Kvothe is the storyteller, and he is telling the story of himself. From his young childhood as the son of traveling performers, to his Dickensian days in a monstrous city, to his unlikely admission into The University as a mid-teenager, he is certainly not the kind of man who doubts his own strength. If he were not so well-accomplished, he would be justly called a braggart. Indeed, one of the most fantastic parts of this fantasy novel is how easily he learns and grows. An arcanist falls in with the troupe, and the young narrator quickly learns all of the man’s basic lessons and even some that he had never considered as possibilities. Kvothe is a prodigy similar to Ender in Ender’s Game or Will in Good Will Hunting, and his quick rise is one of the few disappointments of the story. As a teacher himself, one would expect Rothfuss to be more sympathetic to the hard grunt work required to learn anything worthwhile, but Kvothe just makes it look a little too easy.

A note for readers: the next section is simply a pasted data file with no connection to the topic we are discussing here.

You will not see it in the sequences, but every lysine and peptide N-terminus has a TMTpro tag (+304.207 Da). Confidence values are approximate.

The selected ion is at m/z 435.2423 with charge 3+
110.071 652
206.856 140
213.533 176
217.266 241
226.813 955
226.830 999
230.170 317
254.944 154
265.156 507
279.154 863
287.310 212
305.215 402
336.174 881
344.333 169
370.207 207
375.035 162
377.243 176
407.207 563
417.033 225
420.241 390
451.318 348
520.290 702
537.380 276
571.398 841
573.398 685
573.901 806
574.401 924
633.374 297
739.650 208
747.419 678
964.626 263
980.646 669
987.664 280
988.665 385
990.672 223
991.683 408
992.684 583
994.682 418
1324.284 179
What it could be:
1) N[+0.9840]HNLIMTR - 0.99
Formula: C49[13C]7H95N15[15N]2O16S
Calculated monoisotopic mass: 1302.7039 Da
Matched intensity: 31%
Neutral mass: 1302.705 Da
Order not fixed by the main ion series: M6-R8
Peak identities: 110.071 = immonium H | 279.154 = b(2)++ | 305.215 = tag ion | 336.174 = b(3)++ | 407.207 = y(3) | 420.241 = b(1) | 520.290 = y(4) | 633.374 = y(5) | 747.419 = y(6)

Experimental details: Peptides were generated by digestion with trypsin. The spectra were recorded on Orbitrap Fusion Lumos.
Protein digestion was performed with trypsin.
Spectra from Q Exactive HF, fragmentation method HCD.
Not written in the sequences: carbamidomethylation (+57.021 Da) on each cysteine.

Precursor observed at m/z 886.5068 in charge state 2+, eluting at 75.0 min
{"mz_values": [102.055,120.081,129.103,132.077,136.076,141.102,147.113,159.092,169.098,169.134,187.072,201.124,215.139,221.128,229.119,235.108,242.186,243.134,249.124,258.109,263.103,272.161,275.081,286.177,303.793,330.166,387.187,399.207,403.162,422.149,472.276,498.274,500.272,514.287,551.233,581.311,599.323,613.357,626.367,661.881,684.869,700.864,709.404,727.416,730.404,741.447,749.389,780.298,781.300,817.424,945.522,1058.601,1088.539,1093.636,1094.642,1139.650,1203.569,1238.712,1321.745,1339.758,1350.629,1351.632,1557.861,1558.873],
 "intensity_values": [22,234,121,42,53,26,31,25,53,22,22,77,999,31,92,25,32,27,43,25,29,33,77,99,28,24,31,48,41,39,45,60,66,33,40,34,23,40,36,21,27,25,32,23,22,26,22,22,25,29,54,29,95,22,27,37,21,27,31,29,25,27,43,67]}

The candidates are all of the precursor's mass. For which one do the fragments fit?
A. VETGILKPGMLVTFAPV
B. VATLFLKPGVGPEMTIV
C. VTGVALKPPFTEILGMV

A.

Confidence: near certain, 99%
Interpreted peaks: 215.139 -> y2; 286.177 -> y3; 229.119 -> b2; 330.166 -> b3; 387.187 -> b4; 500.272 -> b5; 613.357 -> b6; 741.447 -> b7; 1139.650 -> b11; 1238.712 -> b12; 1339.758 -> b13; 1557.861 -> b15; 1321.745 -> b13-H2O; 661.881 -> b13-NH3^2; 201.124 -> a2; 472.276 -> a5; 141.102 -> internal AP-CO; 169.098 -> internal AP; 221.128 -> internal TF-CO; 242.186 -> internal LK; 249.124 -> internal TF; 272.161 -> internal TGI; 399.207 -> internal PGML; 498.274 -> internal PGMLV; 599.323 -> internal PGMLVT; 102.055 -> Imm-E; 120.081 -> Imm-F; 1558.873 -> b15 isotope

While some parts of the story are of higher quality than others, none of it is bad, and none of it is even particularly boring. The quick movement of the first half of the book grinds down when Kvothe joins The University, but that is only because Rothfuss is carefully building up a world of characters and relationships, not to mention the various sciences being taught and learnt. We learn almost nothing of this world’s vast history or its varied geography, but by the end of the first novel it feels like we know the world intimately. That is not a mean feat.

Rumor has it that 2010 will finally see the publication of book two, The Wise Man’s Fear, and hopefully that is the case. Reading this novel will leave you wanting more, and it will be all you can do to keep from writing nagging comments on Rothfuss’ blog.